I take it personally, this Red Tide thing. I have walked miles on Florida’s Gulf Coast beaches, talking to birds, singing with dolphins, dancing under a sky wide open and alive with wheeling gulls and often over-arched with rainbows. It is a world I love, this western edge of the sandbar the Spanish named for flowers. Such breath taking beauty. And now, often breath-less.
The narrow stretch of barrier beach between the Gulf of Mexico and the Florida mainland shimmers with life and is filled with color. It is a white sugar-sand and blue-green water world bordered by purplish-green sea grape and darkly fringed palmetto, gifted with daily sunsets
that drench the sky in shades of gold, orange, and red. The delicate blooms of plumeria and exuberant hibiscus are many shades of red as well. And the beaks and eyes of certain of the birdly visitors who come to fish in the Gulf’s clear water, they are a shocking red too.
I have had long conversations with blue herons, snowy egrets, orange billed terns, and little green parrots. I’ve stood in awe watching plummeting brown pelicans snatching dinner from the Gulf. I’ve tracked yellow-eyed ospreys, fish hanging from their hooked beaks, returning to their permanent nests on rooftops. I have watched the cormorants elegantly spreading their shining brown-black wings to dry in the sun. And the unlikely looking oyster catchers with their black and white feathers, pink legs, long, brilliant orange-red beaks and eyes featuring concentric circles of black, yellow and red, always make me laugh.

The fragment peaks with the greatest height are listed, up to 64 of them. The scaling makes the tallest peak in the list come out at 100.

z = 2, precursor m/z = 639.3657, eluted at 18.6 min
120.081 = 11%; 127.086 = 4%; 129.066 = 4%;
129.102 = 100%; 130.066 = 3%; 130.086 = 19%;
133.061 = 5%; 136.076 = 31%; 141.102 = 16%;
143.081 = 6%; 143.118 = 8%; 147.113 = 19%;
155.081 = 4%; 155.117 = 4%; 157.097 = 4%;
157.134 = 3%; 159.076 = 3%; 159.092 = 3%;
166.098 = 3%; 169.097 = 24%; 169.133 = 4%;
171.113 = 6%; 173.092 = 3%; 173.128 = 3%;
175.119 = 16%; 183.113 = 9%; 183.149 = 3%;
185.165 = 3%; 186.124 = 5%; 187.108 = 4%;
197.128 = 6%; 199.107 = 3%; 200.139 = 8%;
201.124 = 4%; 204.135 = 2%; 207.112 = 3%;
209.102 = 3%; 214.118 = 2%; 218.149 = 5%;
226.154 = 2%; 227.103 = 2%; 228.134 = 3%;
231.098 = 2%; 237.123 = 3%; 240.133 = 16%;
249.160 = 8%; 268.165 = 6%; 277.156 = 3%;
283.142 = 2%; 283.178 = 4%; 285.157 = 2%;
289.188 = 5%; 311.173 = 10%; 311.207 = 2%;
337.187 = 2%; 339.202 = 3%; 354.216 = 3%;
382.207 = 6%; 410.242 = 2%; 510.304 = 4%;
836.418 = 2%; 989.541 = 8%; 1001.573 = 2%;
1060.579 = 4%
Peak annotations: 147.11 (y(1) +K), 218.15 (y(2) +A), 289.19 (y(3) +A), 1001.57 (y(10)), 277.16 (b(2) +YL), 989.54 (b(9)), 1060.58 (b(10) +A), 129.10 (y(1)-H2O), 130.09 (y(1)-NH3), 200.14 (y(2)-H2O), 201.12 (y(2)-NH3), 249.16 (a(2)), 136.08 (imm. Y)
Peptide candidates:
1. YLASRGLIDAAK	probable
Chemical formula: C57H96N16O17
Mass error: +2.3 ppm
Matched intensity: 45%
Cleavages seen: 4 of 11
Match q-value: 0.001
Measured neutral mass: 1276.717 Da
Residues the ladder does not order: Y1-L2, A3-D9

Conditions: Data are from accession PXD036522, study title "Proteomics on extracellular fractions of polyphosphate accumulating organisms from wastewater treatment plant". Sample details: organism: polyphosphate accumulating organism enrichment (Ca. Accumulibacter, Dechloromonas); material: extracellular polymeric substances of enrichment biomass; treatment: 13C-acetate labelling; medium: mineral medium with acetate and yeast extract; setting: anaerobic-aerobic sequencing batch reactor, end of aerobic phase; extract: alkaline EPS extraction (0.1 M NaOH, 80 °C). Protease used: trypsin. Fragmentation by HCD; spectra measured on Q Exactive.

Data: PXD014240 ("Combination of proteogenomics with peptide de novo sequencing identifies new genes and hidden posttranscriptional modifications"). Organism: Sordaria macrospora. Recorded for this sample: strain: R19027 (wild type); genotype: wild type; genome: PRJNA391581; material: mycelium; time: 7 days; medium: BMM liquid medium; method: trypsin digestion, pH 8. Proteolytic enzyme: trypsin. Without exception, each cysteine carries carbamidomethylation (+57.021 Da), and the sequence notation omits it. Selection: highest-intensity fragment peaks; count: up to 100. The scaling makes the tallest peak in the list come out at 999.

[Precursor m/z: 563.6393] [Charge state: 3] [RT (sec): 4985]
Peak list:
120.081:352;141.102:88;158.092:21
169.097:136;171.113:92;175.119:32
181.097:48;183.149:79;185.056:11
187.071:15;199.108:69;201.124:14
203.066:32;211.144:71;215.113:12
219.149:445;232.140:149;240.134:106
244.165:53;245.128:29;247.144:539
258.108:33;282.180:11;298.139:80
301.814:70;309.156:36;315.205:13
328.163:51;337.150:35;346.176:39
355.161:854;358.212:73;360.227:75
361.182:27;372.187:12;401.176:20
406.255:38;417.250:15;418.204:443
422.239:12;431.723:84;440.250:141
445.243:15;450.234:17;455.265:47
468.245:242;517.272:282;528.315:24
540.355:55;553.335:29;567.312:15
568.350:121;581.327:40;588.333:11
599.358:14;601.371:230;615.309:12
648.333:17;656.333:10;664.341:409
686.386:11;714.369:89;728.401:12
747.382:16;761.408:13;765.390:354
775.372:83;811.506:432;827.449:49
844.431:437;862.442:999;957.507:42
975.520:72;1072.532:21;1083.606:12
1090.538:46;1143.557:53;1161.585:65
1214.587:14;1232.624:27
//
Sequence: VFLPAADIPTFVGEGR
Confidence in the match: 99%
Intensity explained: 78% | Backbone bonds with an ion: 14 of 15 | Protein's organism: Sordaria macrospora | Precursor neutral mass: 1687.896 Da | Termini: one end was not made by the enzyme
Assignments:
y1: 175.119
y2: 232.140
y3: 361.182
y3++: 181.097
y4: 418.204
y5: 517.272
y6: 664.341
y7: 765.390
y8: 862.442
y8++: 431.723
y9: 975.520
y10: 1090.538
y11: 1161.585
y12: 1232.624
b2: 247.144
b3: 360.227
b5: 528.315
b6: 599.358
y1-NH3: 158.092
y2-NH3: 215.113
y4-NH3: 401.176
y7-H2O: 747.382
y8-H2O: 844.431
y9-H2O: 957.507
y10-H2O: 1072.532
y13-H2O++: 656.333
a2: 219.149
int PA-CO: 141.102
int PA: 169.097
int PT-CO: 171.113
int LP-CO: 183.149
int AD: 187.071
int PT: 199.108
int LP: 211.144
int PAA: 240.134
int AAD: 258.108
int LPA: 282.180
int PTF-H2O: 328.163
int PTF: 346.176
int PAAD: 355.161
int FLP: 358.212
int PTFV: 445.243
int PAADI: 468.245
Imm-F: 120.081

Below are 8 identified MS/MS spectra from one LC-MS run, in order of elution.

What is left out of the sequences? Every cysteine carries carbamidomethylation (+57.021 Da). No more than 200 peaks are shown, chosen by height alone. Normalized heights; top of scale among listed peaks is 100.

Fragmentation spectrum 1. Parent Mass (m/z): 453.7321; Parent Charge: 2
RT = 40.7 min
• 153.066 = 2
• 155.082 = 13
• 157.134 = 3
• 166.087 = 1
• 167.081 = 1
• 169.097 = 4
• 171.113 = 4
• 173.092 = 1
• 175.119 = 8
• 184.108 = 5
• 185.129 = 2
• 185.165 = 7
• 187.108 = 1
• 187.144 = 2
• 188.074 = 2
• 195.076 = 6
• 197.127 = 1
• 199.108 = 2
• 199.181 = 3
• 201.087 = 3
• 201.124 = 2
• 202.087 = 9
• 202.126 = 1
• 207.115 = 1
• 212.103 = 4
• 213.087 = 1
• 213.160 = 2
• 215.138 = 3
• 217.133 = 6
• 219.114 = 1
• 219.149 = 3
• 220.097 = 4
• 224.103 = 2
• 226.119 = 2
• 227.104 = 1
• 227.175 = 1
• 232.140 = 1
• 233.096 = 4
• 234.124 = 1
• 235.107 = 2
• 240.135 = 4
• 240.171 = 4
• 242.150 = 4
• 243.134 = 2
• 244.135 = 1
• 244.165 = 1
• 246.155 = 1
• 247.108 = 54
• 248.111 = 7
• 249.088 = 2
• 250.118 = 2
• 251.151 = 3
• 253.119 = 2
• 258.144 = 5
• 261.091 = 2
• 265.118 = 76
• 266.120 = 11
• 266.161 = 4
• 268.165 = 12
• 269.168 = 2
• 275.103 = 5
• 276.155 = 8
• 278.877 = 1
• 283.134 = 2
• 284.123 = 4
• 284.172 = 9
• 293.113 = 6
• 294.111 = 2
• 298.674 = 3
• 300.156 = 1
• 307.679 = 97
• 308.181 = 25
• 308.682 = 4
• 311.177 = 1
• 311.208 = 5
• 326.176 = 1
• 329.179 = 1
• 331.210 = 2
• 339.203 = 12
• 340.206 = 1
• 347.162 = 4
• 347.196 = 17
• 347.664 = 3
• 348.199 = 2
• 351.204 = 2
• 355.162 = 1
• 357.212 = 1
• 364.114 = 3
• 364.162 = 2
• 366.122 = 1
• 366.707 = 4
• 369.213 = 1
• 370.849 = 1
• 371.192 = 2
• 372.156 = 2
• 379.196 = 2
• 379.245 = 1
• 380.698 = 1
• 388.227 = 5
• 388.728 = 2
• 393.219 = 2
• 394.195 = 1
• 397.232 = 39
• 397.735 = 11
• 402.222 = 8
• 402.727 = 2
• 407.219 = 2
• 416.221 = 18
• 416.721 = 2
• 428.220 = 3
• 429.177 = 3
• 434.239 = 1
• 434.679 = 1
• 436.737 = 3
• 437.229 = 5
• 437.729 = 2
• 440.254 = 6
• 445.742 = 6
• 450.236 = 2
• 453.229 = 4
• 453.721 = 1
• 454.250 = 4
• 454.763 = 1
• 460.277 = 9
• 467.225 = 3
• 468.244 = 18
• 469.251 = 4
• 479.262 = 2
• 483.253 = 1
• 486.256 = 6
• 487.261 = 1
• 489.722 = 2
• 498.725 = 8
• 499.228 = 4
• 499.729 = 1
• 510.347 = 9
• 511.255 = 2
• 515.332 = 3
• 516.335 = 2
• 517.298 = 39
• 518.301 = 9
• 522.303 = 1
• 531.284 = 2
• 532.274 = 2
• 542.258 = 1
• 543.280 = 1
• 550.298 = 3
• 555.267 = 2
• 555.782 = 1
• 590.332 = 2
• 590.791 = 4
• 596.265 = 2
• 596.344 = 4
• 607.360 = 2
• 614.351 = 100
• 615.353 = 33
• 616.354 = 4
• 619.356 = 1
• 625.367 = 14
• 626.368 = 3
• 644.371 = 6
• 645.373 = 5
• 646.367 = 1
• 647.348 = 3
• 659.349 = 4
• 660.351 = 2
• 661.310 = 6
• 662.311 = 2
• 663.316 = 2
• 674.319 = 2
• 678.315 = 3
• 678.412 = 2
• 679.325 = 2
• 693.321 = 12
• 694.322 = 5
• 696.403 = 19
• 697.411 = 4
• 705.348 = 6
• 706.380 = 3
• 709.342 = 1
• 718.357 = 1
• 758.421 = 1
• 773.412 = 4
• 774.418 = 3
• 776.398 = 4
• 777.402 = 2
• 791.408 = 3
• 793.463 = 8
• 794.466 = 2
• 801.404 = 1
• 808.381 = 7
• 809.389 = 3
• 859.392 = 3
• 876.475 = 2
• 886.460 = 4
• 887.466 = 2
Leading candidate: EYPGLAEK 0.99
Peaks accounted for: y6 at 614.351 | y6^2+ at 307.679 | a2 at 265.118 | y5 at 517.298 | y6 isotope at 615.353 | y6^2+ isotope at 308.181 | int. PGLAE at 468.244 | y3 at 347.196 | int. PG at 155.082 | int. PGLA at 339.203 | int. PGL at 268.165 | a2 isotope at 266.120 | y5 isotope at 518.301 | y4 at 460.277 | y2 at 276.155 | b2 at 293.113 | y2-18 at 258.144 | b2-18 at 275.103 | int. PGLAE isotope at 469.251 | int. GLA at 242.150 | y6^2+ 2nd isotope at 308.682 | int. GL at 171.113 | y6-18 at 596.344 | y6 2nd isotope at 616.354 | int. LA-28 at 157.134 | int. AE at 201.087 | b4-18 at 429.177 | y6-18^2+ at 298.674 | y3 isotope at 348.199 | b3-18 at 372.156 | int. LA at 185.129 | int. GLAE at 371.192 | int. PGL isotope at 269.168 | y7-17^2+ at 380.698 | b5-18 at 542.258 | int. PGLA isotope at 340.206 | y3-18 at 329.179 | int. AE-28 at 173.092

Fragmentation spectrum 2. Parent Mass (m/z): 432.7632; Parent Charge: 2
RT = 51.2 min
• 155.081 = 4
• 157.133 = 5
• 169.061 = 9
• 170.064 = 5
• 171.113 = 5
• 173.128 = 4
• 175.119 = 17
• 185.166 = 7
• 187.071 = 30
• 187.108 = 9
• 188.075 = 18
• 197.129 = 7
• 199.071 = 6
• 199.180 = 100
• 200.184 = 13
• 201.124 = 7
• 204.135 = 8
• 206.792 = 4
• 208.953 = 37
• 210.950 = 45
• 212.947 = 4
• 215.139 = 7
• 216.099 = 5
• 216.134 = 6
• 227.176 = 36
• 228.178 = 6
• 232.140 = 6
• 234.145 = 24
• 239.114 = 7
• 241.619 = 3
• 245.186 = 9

But the blue-green Gulf water has turned bloody, at least metaphorically. For a long time, only on occasion did the water’s algae over-bloom, turning toxic, killing the sea life. But lately the balance has shifted and there is an ongoing, unnatural incoming tide, caused in part by run-off from Florida’s corporate farms in the interior. Red Tide, they call it. Thousands of fish, along with sea turtles and other creatures whose home is the ocean, die in wider and wider swaths of the warmer and warmer water which has literally been infiltrated by the polluted run-off.Do those birds I have come to love die too? They live on the fish. It is, after all, an interlocking eco-system. Unlike the sea creatures, birds can leave for other shores, some fortunate place as yet untouched by unrelenting heat and insatiable human greed. How much of that liminal world of beach and mangrove swamp, palmetto and plumeria, with its resident and itinerant wild life, will be left for our children? A red monster is eating it. One could say it is the stuff of fairy tale, but, alas, Red Tide is real.
Regina Ress, Roaming Writers Group, Santa Fe Written in response to the painting Red Tide by Diane Remington Global Warming is Real Exhibit, The Museum of Encaustic Art, Santa Fe, NM September, 2019